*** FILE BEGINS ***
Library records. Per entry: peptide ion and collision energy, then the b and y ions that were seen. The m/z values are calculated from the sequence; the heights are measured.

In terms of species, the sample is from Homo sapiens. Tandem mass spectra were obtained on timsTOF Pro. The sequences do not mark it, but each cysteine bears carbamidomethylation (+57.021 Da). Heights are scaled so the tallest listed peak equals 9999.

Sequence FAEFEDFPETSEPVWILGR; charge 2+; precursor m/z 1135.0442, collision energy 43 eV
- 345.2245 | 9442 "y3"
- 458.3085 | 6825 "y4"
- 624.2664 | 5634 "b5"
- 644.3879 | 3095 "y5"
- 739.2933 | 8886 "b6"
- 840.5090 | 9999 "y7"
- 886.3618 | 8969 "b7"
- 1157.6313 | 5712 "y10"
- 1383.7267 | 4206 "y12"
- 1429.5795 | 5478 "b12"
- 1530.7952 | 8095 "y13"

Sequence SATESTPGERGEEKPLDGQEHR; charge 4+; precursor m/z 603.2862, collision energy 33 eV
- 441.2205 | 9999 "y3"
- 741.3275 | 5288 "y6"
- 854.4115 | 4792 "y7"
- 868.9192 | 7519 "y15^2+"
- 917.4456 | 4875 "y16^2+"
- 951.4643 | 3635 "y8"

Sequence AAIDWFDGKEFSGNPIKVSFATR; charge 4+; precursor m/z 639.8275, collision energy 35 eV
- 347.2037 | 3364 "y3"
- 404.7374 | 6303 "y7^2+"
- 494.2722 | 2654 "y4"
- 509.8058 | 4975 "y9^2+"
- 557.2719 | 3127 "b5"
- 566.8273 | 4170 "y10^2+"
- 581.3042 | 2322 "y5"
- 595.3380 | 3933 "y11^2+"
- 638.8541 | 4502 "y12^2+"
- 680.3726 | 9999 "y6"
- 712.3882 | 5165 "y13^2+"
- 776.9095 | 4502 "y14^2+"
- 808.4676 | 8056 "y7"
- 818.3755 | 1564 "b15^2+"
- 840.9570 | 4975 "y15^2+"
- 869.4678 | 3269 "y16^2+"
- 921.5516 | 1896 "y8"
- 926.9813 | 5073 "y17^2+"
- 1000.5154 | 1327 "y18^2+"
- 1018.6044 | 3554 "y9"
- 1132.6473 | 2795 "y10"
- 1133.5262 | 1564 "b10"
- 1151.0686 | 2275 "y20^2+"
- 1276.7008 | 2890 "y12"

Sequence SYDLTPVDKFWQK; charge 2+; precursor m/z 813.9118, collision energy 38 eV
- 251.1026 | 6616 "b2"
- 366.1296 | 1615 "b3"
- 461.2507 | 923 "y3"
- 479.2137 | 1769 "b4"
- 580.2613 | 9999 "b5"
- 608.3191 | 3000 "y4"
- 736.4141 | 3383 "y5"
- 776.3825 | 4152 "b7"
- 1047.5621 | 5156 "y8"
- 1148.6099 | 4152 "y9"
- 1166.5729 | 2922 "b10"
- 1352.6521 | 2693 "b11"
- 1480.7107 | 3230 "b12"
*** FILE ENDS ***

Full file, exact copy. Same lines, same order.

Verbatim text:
Library records. Per entry: peptide ion and collision energy, then the b and y ions that were seen. The m/z values are calculated from the sequence; the heights are measured.

In terms of species, the sample is from Homo sapiens. Tandem mass spectra were obtained on timsTOF Pro. The sequences do not mark it, but each cysteine bears carbamidomethylation (+57.021 Da). Heights are scaled so the tallest listed peak equals 9999.

Sequence FAEFEDFPETSEPVWILGR; charge 2+; precursor m/z 1135.0442, collision energy 43 eV
- 345.2245 | 9442 "y3"
- 458.3085 | 6825 "y4"
- 624.2664 | 5634 "b5"
- 644.3879 | 3095 "y5"
- 739.2933 | 8886 "b6"
- 840.5090 | 9999 "y7"
- 886.3618 | 8969 "b7"
- 1157.6313 | 5712 "y10"
- 1383.7267 | 4206 "y12"
- 1429.5795 | 5478 "b12"
- 1530.7952 | 8095 "y13"

Sequence SATESTPGERGEEKPLDGQEHR; charge 4+; precursor m/z 603.2862, collision energy 33 eV
- 441.2205 | 9999 "y3"
- 741.3275 | 5288 "y6"
- 854.4115 | 4792 "y7"
- 868.9192 | 7519 "y15^2+"
- 917.4456 | 4875 "y16^2+"
- 951.4643 | 3635 "y8"

Sequence AAIDWFDGKEFSGNPIKVSFATR; charge 4+; precursor m/z 639.8275, collision energy 35 eV
- 347.2037 | 3364 "y3"
- 404.7374 | 6303 "y7^2+"
- 494.2722 | 2654 "y4"
- 509.8058 | 4975 "y9^2+"
- 557.2719 | 3127 "b5"
- 566.8273 | 4170 "y10^2+"
- 581.3042 | 2322 "y5"
- 595.3380 | 3933 "y11^2+"
- 638.8541 | 4502 "y12^2+"
- 680.3726 | 9999 "y6"
- 712.3882 | 5165 "y13^2+"
- 776.9095 | 4502 "y14^2+"
- 808.4676 | 8056 "y7"
- 818.3755 | 1564 "b15^2+"
- 840.9570 | 4975 "y15^2+"
- 869.4678 | 3269 "y16^2+"
- 921.5516 | 1896 "y8"
- 926.9813 | 5073 "y17^2+"
- 1000.5154 | 1327 "y18^2+"
- 1018.6044 | 3554 "y9"
- 1132.6473 | 2795 "y10"
- 1133.5262 | 1564 "b10"
- 1151.0686 | 2275 "y20^2+"
- 1276.7008 | 2890 "y12"

Sequence SYDLTPVDKFWQK; charge 2+; precursor m/z 813.9118, collision energy 38 eV
- 251.1026 | 6616 "b2"
- 366.1296 | 1615 "b3"
- 461.2507 | 923 "y3"
- 479.2137 | 1769 "b4"
- 580.2613 | 9999 "b5"
- 608.3191 | 3000 "y4"
- 736.4141 | 3383 "y5"
- 776.3825 | 4152 "b7"
- 1047.5621 | 5156 "y8"
- 1148.6099 | 4152 "y9"
- 1166.5729 | 2922 "b10"
- 1352.6521 | 2693 "b11"
- 1480.7107 | 3230 "b12"